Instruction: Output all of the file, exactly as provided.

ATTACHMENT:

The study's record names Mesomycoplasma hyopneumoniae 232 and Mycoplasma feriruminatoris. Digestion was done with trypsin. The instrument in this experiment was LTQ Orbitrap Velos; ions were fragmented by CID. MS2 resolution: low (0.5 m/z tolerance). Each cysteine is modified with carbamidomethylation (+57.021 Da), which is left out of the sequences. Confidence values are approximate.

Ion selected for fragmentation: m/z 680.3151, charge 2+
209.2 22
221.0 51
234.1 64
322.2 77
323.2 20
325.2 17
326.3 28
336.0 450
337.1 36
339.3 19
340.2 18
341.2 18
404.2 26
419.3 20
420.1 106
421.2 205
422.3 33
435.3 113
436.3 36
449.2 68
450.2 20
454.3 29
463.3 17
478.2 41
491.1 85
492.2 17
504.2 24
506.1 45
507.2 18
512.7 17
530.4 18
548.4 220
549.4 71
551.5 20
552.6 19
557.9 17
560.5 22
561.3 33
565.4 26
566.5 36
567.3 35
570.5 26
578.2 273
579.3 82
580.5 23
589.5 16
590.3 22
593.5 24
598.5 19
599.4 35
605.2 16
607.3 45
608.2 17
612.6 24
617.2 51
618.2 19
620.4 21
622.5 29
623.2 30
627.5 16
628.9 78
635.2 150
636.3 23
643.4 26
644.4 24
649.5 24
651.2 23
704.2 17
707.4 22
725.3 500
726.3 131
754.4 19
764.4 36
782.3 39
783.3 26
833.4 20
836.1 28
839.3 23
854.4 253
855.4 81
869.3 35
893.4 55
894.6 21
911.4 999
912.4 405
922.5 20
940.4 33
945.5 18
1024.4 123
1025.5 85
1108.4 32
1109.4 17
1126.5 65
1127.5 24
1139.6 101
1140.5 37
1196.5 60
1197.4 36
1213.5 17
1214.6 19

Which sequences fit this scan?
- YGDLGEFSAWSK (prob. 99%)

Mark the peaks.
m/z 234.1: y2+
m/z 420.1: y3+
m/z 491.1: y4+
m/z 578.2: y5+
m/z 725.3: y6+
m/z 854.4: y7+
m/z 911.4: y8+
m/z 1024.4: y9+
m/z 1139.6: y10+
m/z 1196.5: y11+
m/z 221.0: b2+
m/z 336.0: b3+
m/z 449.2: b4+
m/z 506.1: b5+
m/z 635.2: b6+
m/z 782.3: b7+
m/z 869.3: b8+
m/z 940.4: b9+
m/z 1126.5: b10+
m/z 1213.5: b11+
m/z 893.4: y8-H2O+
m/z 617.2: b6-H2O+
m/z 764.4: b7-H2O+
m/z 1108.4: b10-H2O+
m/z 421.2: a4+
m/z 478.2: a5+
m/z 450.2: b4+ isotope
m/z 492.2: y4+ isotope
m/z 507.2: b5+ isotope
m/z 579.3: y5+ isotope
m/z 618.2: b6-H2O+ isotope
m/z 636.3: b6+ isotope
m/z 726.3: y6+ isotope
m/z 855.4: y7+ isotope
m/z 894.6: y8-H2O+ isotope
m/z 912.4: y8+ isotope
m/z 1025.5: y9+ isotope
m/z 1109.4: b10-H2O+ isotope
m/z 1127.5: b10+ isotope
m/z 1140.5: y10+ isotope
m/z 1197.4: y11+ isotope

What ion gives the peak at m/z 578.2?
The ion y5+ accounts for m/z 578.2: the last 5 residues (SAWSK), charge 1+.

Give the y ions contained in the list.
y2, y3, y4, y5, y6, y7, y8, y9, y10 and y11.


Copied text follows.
The study's record names Mesomycoplasma hyopneumoniae 232 and Mycoplasma feriruminatoris. Digestion was done with trypsin. The instrument in this experiment was LTQ Orbitrap Velos; ions were fragmented by CID. MS2 resolution: low (0.5 m/z tolerance). Each cysteine is modified with carbamidomethylation (+57.021 Da), which is left out of the sequences. Confidence values are approximate.

Ion selected for fragmentation: m/z 680.3151, charge 2+
209.2 22
221.0 51
234.1 64
322.2 77
323.2 20
325.2 17
326.3 28
336.0 450
337.1 36
339.3 19
340.2 18
341.2 18
404.2 26
419.3 20
420.1 106
421.2 205
422.3 33
435.3 113
436.3 36
449.2 68
450.2 20
454.3 29
463.3 17
478.2 41
491.1 85
492.2 17
504.2 24
506.1 45
507.2 18
512.7 17
530.4 18
548.4 220
549.4 71
551.5 20
552.6 19
557.9 17
560.5 22
561.3 33
565.4 26
566.5 36
567.3 35
570.5 26
578.2 273
579.3 82
580.5 23
589.5 16
590.3 22
593.5 24
598.5 19
599.4 35
605.2 16
607.3 45
608.2 17
612.6 24
617.2 51
618.2 19
620.4 21
622.5 29
623.2 30
627.5 16
628.9 78
635.2 150
636.3 23
643.4 26
644.4 24
649.5 24
651.2 23
704.2 17
707.4 22
725.3 500
726.3 131
754.4 19
764.4 36
782.3 39
783.3 26
833.4 20
836.1 28
839.3 23
854.4 253
855.4 81
869.3 35
893.4 55
894.6 21
911.4 999
912.4 405
922.5 20
940.4 33
945.5 18
1024.4 123
1025.5 85
1108.4 32
1109.4 17
1126.5 65
1127.5 24
1139.6 101
1140.5 37
1196.5 60
1197.4 36
1213.5 17
1214.6 19

Which sequences fit this scan?
- YGDLGEFSAWSK (prob. 99%)

Mark the peaks.
m/z 234.1: y2+
m/z 420.1: y3+
m/z 491.1: y4+
m/z 578.2: y5+
m/z 725.3: y6+
m/z 854.4: y7+
m/z 911.4: y8+
m/z 1024.4: y9+
m/z 1139.6: y10+
m/z 1196.5: y11+
m/z 221.0: b2+
m/z 336.0: b3+
m/z 449.2: b4+
m/z 506.1: b5+
m/z 635.2: b6+
m/z 782.3: b7+
m/z 869.3: b8+
m/z 940.4: b9+
m/z 1126.5: b10+
m/z 1213.5: b11+
m/z 893.4: y8-H2O+
m/z 617.2: b6-H2O+
m/z 764.4: b7-H2O+
m/z 1108.4: b10-H2O+
m/z 421.2: a4+
m/z 478.2: a5+
m/z 450.2: b4+ isotope
m/z 492.2: y4+ isotope
m/z 507.2: b5+ isotope
m/z 579.3: y5+ isotope
m/z 618.2: b6-H2O+ isotope
m/z 636.3: b6+ isotope
m/z 726.3: y6+ isotope
m/z 855.4: y7+ isotope
m/z 894.6: y8-H2O+ isotope
m/z 912.4: y8+ isotope
m/z 1025.5: y9+ isotope
m/z 1109.4: b10-H2O+ isotope
m/z 1127.5: b10+ isotope
m/z 1140.5: y10+ isotope
m/z 1197.4: y11+ isotope

What ion gives the peak at m/z 578.2?
The ion y5+ accounts for m/z 578.2: the last 5 residues (SAWSK), charge 1+.

Give the y ions contained in the list.
y2, y3, y4, y5, y6, y7, y8, y9, y10 and y11.